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Quenching oil for steel


#1

Hi gang, We just wrapped up a delightful week of Knifemaking with Tim
McCreight here. He’s an inspiring teacher! We used O1 tool steel and
hardened it in motor oil. What kind of oil do you all use to harden
steel? (I am looking for something that won’t go rancid and smells
better than motor oil). Thank you! Kate Wolf in drizzly Portland,
Maine http://www.katewolfdesigns.com


#2

I use olive oil for quenching steel. A tip courtesy of Valentin
Yotkov. The steel I am using is Sheffield steel. Natasha Wozniak


#3

Kate, I just completed a Northwest Coast-style carving tool class
taught by noted author and artist, Steve Brown. We used mineral oil
to harden our tools. It had very little odor and shouldn’t turn
rancid (I don’t think motor oil will either, but certainly some
vegetable oils could). We were quenching bent knives as well as
adze blades, so we used two gallons in a galvanized bucket. I think
if you were quenching small knives only, you wouldn’t need as much
oil.

Good Luck,
Chris Hanson
Abo Originals
Ketchikan, AK


#4
    Hi gang, We just wrapped up a delightful week of Knifemaking
with Tim McCreight here. He's an inspiring teacher! We used O1 tool
steel and hardened it in motor oil. What kind of oil do you all use
to harden steel? (I am looking for something that won't go rancid
and smells better than motor oil). Thank you! Kate Wolf in drizzly
Portland,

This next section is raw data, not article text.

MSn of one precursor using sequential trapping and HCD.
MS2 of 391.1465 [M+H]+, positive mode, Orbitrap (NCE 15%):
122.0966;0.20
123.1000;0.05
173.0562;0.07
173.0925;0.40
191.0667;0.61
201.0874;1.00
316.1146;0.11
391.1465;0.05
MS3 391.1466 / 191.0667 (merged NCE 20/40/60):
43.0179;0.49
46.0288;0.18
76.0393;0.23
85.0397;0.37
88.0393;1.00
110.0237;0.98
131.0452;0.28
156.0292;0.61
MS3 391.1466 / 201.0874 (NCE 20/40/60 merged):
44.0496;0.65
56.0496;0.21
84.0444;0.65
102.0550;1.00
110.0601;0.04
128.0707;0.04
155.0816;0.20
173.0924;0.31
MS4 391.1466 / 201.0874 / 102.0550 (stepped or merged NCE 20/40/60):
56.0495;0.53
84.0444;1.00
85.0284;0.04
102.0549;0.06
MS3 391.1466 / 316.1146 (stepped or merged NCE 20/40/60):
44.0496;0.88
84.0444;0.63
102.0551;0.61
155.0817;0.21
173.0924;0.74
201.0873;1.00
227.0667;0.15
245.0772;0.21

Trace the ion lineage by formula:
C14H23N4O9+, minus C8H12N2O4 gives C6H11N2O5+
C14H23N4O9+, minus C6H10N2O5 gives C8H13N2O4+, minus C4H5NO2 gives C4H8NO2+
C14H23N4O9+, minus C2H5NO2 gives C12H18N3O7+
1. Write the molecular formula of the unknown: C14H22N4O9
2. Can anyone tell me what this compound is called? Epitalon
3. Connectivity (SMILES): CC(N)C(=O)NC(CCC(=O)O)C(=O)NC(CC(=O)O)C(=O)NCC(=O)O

Kate, there is a fine interaction between the type of steel and the
speed which it must be cooled to obtain the desired hardness. The
oil hardened steel needs the slower cooling process obtained with an
oil. You could use water, but it might over harden and even crack
the steel. There is basically three types of steel which can be
hardened by heat treatment. They are Water Harden, Oil Hardened,
and Air Hardened, listed in the sequence of cooling times, with the
Water being the fastest. There are many sub types in each group.

How does this apply to your question? Well I guess that I am
pointing out that the type of oil used is important to obtaining the
desired hardness. The amount of oil in relationship to the piece
and the starting temperature are all a part of the equation. Motor
Oil, SAE 30 with no additives (hard to find now) is the most
generally used quenching oil. It is also sometimes desirable to
pre-heat it to 100 to 150 degrees for the best results. While other
oils will work, olive oil has been suggested, they might not give
the optimum results. There is also the question of Flash Point.
Some other oils might actually flame up when presented I have never
been in a blacksmiths shop that smelled good, although the odors to
bring back some good memories. You will be doing a limited amount
of heat treatment of steel so why not There is a book I used while
on an apprenticship several years ago called Elements of Heat
Treatment. It gives a very good description of ways to harden
metals, although it talks almost exclusively to steel and iron. It
talks specifically to the quenching process. The book is no longer
in print, but it is sometimes available on-line. You might check it
out at your local library also. It will answer a lot of questions
on hardening and a lot of the translates to the problems
we work with and around as gold and silver smiths.

Don Rogers


#5

Kate -

My toolmaking instructor used transmission oil to quench after
tempering.

Debby Hoffmaster